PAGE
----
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Most of us who have heard the saying that “the early bird gets the worm” can vouch for how well it applies to real life. Whether it is being at the front of a line during Black Friday or applying for a job position the day it opens, sometimes taking an early initiative pays off very well in the long run. As research would have it, this “early bird” attitude also holds true in medicine. Findings in a newly published study in the journal Vaccine show that flu vaccines provide greater protection when they are administered in the morning rather than later in the day, even after accounting for confounding factors such as socioeconomic status and sleep duration.

Measuring the effectiveness of flu vaccine is not a simple matter of seeing “who got sick” or “who got more sick.” In order to evaluate this parameter, researchers gave participants a standard flu vaccine and took two blood samples, one right before administering the vaccine and one a month after the vaccine. Afterwards, they compared the concentration of anti-influenza antibodies between the two blood samples to see how many antibodies formed after the vaccine. The process is simple, yet effective, as it allowed the researchers to see that two out of three vaccine types saw a significant increase in antibody formation among participants that took their shots in the morning. The third vaccine type didn’t see a significant change in the positive or negative direction.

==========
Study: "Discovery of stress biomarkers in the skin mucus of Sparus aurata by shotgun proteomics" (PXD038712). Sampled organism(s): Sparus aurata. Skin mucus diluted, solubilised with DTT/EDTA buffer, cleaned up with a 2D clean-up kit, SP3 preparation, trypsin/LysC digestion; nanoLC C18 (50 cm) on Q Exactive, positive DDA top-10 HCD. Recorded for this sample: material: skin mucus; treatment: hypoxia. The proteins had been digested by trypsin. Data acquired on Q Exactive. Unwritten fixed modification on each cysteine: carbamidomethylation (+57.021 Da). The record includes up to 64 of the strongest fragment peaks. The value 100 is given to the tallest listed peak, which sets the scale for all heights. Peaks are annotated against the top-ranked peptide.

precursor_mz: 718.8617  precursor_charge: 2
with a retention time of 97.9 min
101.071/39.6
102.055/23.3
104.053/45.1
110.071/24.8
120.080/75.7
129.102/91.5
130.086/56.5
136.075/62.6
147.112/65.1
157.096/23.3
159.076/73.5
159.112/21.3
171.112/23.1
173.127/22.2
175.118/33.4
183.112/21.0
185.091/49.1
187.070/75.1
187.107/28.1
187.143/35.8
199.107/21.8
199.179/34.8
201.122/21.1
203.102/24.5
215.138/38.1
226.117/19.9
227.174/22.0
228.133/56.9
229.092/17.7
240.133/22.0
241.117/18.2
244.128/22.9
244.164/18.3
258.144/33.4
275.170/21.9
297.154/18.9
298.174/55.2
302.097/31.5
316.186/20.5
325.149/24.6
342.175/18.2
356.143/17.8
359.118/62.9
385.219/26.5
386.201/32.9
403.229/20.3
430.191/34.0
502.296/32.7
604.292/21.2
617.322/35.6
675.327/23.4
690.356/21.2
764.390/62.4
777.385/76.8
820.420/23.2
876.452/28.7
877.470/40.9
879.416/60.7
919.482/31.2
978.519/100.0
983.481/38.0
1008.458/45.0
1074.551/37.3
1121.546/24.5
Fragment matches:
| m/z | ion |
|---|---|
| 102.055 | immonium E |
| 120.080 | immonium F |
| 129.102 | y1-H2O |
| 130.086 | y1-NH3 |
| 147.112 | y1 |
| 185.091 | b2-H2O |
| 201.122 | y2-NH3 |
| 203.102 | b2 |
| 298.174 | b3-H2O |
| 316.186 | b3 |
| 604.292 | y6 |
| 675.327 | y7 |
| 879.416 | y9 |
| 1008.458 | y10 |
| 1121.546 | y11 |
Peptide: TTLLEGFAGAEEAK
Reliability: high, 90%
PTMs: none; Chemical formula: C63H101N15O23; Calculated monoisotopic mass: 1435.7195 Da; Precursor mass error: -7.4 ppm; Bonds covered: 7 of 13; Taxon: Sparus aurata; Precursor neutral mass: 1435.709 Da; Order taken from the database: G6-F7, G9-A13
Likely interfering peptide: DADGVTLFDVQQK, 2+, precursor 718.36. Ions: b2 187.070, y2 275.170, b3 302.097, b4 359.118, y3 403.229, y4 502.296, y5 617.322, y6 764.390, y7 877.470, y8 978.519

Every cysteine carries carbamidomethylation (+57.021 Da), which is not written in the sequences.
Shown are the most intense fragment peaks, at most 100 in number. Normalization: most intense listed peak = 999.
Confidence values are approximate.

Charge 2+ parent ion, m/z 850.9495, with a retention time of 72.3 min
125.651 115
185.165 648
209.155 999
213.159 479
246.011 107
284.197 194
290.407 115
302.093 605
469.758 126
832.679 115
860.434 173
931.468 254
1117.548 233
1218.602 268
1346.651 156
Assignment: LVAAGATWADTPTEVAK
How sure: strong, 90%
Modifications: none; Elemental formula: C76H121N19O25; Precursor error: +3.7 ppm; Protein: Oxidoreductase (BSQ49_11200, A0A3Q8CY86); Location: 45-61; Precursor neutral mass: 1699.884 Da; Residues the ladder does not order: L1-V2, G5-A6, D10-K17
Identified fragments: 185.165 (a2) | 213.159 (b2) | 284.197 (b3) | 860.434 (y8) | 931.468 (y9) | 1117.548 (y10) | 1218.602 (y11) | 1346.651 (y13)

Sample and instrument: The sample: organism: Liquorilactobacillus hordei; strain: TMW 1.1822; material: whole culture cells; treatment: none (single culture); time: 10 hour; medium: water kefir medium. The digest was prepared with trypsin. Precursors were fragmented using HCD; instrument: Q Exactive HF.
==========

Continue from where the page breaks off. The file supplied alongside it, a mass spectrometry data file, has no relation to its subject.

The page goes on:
Why does this happen? Researchers are still trying to figure that out. Nonetheless, the major takeaway from this study is this: if we can make our vaccines work better for our body at no extra cost or trouble — other than not sleeping in and saving that episode of Game of Thrones for the next night — then why don’t we?

It’s time to give early flu shots a shot!

Image Source: Peter Dazeley

Although new research findings are sometimes limited in information, they are critical in paving the way for society to better understand science and health. In essence, we are at the forefront of science, and staying up-to-date with research discoveries such as this allows us to actively improve our lives as time goes on. It’s definitely a great time to be alive.

Feature Image Source: Flu Vaccination Grippe by Daniel Paquet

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